Edge AI: Architects, Keep Edging! Even after the Skiing Season
The current slalom between insecurity, logistics, and volatile energy/material/component supplies, is adding momentum to resource-efficient computing and green AI. Moreover, a recent video presentation by Amazon points out that up to 90% of the infrastructure costs for developing and running ML apps is inference.
Train it sometimes, run it a lot of times
In plain speak, for each training or retraining time of an ML app, we’ve a lot of runtimes.
(Figure source: aws.amazon.com/ec2 )
Edge AI comes in useful in a growing variety of devices ranging from wearables in healthcare and fitness to high-velocity trains or Industry 4.0.
Edge computing in general contributes to green IT by improved quality parameters, not least real-time performance, availability (less dependencies on a single point of failure), and data ownership & privacy, yet at a lower resource cost (from 2022 onward, a brief presentation of three basic Edge architecture patterns is given in our Agile Architecture course). AI, including ML, fits into most Edge computing architectures. Some ML architectures, but far from all, are a flavor of one Edge pattern. For example Federated Learning, well known in enterprise architecture and even more in today’s AI, is a kin of the Edge-Preprocessing pattern with intelligent data reduction.
“Tiny ML” from small data: from WWII Operational Analysis to ML for Industry 4.0 One of my ten architect hints for Green AI in my last blog contrasted highly relevant small clean data to big data containing noise or gaps. Big data doesn’t help when the data that would tell you “the correct story of a scenario” is missing. For example, survival bias due to some warped “sifting off” in the real world or in data ingestion. In WWII, statisticians at Columbia University examined bullet holes on aircraft after missions and recommended adding armor to the areas that showed the least damage. Although counterintuitive at first glance, it turned out correct in practice. Here’s why:
The damaged portions show parts where planes sustain some damage and still come home alive. Planes hit in other parts usually did not return… (figure: en.m.wikipedia.org/wiki/Survivorship_bias)
Millions of data wouldn’t compensate for the missing data about a handful of flaws. Andrew Ng of Landing AI and founder of Google Brain told ZDnet in January: ”Those techniques don’t really work when you have only 50 images (…) Rather than Big Data, we’ve had to focus on good data.” A sample of dozens rather than millions can be workable; Landing AI has been able to develop useful industrial models for clients with a “relative handful” of data samples. ”The tools we have been innovating at Landing AI are: you only have 50 images, so how do you label it to drive the best possible performance out of on only 50 images,” arguing for a greater focus on what data points are most important, and making the model fit that.
A Wave of New Edge HW and ML-Ops tool suites.
Ng’s point also inspires vendors of edge-AI chips, platforms, and tools. To “include both designing/tuning andthe rest of theentire ML-Ops pipeline in your Cost/Benefit estimates, in both monetary terms and green terms” (number 2 in my abovementioned ten green architectural hints) favors ML from small relevant data on small built-in HW resources in Edge devices: C/B ratio, rapid RT deployment and RT response to new risks, less network load, local ownership/tenancy of local data. Unsurprisingly, big tech firms such as MS, Amazon, Google, or Invidia combine their edge-AI hardware with user-friendly ML-Ops tools for edge. Along with that, a growing number of new ones offer resource-saving AI-optimized chips (EsperantoTech, Sima.ai, Perceive, Blaize, Deep Vision, Hailo, FlexLogix, AIStorm, among others).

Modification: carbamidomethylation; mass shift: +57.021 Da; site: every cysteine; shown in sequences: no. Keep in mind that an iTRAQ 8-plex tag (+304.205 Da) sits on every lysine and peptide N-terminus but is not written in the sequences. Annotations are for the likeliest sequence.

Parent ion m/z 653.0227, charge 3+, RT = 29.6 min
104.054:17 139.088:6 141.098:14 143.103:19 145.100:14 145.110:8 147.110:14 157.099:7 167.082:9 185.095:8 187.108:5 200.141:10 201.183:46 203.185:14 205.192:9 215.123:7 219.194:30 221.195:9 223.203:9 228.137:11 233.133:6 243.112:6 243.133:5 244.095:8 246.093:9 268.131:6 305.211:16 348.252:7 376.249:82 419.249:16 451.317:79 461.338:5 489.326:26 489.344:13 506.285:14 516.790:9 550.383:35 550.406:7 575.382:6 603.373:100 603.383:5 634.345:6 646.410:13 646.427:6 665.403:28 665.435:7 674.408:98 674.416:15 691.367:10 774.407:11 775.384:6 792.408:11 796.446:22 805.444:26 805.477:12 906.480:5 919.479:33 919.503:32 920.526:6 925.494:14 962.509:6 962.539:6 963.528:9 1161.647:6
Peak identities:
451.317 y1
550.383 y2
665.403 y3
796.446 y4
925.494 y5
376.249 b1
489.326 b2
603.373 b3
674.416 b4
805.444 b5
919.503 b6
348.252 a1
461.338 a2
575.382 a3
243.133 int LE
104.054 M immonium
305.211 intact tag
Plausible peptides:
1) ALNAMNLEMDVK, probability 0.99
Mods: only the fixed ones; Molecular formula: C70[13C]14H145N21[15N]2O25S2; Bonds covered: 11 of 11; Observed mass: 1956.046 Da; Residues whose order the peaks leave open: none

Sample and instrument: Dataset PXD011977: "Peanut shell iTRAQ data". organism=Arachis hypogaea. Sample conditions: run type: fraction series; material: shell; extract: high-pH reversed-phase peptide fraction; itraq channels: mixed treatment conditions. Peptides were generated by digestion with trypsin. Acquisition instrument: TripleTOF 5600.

So, push AI to the Edge for a number of reasons, not least for rapid RT response to new situations and risks. When I saw ski- and SnB-star Ester Ledecká’s epic 100km/h rescue during her Olympic fourth-gold attempt, I remembered the discussion ten years ago between epi-geneticists and national-level trainers.
Likely, after thousands of repeats, a learnt exercise or movement pattern is performed with flow and subconscious rapid “lightning” automatism – as were it an inherited reflex. This minimizes “signal traffic” to and from the brain. Edge ML is pretty similar to that view of the body. Some enterprise architects and leaders probably remember playwright and president Václav Havel (brother of cognitive AI researcher Ivan M. Havel), the protagonist of the Czech Charter 77 civil-rights movement that led to an end of a long Russian occupation. The Havels encouraged societies and organizations to evolve into organisms whose parts are empowered, communicate, take autonomous action, and immediately respond to new needs locally. Intelligent-edge sensors along a robotic assembly line of Industry 4.0 follow a similar pattern; as this headline from CIO.com said a week ago: 2022 is the Year of the Edge.
Trainer at Informator, senior modeling and architecture consultant at Kiseldalen’s, main author: UML Extra Light (Cambridge University Press) and Growing Modular (Springer). Advanced UML2 Professional (OCUP cert level 3/3).
Milan and Informator collaborate since 1996 on architecture, AI, rules, modeling, UML, requirements, and design. You can meet him this year at these courses in English or Swedish (remote participation is offered and recommended) :
(on demand: Modular Product Line Architecture )Nyckelord: AI, arkitektur, edge AI, agile architecture